For about as long as programmatic advertising has been around, the ad tech ecosystem has largely relied on third-party data. It has been syndicated and transformed into audience segments, by data brokers collecting data, of mostly undisclosed origin, across their partners’ websites. These third-party data sets are certainly abundant, but often based on proxies and inferences about claimed behaviors, rather than first-hand facts derived from customer relationships.
A lack of trust
A secondary problem arising from the third-party data marketplace dynamics is that those offering it have an incentive to inflate the data segments’ reach. This naturally reduces data quality and obscures its origins. The result is a general lack of trust towards any third-party data segment to be used as a meaningful reporting or audience insight currency.
As for the performance uplift obtainable by using third-party data, this is frequently largely removed by its incremental cost. If these issues alone were not enough, an increasing publisher, marketer, and agency constituent is waking up to there not being any competitive advantage to be had from data which is equally available to everyone and anyone alike.
Good first party data can be hard to find
First-party data on the other hand — collected directly from one’s own customers online and offline — is, of course, more transparent, accurate, and valuable than third-party data. However, it is often more scarce than most embarking on the data-fueled revolution realize. First-party data can also be difficult to gather, scattered around organizational silos or multiple online properties each operated as their own kingdoms. It may prove difficult to translate into commercially meaningful segments. This is especially the case if the commercial applications are not clearly defined at the outset, which they rarely are given the velocity of the digital market itself. Most critically, however, without a critical mass (and yes, this term too is very subjective) of first-party data, the risk of falling short on expectations of sophisticated targeting, campaign insight, and personalization strategies — all of which first-party data is expected to deliver — is very real.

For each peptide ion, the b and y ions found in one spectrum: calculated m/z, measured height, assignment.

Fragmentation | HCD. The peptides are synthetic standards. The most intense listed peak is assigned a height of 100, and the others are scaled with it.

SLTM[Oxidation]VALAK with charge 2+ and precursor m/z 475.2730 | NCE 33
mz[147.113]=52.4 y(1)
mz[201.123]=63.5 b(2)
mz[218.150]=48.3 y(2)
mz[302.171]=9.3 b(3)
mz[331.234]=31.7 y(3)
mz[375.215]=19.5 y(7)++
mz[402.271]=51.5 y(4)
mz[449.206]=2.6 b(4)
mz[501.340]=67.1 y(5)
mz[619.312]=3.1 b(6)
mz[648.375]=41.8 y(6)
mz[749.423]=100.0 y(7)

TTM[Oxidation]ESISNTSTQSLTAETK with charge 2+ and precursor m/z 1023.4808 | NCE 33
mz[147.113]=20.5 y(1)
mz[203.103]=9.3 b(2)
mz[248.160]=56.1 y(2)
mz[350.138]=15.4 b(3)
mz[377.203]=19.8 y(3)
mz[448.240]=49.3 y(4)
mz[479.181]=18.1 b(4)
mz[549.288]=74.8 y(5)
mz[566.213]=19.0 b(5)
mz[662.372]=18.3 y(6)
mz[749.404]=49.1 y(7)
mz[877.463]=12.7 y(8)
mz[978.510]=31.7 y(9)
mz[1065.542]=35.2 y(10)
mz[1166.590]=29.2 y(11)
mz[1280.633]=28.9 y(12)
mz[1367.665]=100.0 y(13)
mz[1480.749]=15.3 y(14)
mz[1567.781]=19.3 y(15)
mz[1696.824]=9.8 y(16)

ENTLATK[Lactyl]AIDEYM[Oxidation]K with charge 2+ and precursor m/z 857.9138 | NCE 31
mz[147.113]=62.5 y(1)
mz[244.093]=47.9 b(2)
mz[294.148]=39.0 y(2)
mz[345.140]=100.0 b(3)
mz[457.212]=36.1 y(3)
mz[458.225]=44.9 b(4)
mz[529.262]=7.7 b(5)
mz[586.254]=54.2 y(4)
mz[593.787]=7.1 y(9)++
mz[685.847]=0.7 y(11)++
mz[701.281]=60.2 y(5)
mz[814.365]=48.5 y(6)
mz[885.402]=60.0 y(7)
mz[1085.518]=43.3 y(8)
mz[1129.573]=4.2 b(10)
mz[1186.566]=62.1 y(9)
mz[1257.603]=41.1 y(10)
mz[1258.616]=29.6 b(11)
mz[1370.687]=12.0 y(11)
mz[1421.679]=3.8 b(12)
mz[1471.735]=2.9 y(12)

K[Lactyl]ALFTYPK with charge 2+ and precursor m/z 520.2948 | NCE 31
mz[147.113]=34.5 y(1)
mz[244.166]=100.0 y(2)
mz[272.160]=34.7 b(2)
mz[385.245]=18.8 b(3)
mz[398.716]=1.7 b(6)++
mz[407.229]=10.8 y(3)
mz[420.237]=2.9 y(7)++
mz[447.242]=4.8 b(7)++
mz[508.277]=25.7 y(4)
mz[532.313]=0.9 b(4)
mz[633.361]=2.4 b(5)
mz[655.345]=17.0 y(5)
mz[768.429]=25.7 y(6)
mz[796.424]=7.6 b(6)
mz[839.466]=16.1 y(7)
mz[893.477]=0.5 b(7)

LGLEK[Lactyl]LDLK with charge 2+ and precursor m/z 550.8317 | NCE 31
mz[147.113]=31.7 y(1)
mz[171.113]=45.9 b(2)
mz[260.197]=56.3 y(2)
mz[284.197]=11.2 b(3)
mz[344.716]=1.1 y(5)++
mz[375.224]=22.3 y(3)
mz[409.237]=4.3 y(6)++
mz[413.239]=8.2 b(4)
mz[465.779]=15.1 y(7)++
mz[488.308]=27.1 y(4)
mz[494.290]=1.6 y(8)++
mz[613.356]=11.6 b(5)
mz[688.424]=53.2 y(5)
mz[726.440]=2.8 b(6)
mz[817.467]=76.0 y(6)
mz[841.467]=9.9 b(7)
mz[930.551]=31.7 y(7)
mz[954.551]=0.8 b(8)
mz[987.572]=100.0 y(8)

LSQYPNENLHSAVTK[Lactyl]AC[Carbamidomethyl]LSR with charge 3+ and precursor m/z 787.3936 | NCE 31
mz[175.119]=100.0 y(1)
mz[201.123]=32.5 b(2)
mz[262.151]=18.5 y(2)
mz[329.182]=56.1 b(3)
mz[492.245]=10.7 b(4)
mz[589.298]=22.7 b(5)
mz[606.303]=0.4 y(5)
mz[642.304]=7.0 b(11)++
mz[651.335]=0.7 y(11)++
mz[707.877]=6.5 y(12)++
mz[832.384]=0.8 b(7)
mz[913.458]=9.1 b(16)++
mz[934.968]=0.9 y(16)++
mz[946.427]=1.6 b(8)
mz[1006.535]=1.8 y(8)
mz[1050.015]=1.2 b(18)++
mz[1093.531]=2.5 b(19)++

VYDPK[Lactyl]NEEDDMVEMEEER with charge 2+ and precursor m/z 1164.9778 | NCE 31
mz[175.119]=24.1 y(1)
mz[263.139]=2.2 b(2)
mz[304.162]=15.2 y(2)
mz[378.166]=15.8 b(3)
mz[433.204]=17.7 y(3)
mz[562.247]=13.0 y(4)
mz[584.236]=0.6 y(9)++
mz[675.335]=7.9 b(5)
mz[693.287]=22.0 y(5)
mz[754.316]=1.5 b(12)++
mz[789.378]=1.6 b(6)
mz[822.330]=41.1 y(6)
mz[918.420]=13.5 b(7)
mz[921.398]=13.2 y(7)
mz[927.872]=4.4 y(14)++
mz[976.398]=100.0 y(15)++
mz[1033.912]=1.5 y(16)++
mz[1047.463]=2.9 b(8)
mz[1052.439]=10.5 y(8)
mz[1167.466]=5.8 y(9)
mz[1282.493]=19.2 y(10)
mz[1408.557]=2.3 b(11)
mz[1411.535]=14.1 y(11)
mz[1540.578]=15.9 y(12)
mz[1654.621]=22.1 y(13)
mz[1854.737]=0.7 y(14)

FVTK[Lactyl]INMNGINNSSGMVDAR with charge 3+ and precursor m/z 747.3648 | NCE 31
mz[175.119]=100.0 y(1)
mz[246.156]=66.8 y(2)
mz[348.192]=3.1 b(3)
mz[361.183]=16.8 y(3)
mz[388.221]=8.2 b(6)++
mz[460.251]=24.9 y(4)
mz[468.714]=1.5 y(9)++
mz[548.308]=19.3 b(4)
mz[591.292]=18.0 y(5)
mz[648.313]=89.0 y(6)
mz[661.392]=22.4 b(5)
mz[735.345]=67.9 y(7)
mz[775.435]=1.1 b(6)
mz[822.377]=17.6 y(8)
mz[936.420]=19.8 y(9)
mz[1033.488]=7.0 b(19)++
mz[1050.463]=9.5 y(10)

What about second-party data?
With third-party data being increasingly cast aside as unattractive — or simply too generic to make an impact — the industry is now starting to embrace the concept of second-party data: someone else’s first-party data, that is. Instances of second-party data partnerships include like-minded publisher alliances, suppliers exchanging data with their (e-)retailers for mutual benefit, as well as progressive agencies seeking to strike exclusive second-party data deals with major publishers to empower their next generation transparent programmatic buying operations, those which then marry such trusted media consumption data with their clients’ securely managed first-party data.
Second-party data definitely seems to have much going for it. It offers the transparency, uniqueness, and high quality of first-party data, combined with the scale of third-party data. When it comes to data, 1 + 2 is clearly a lot more than 3.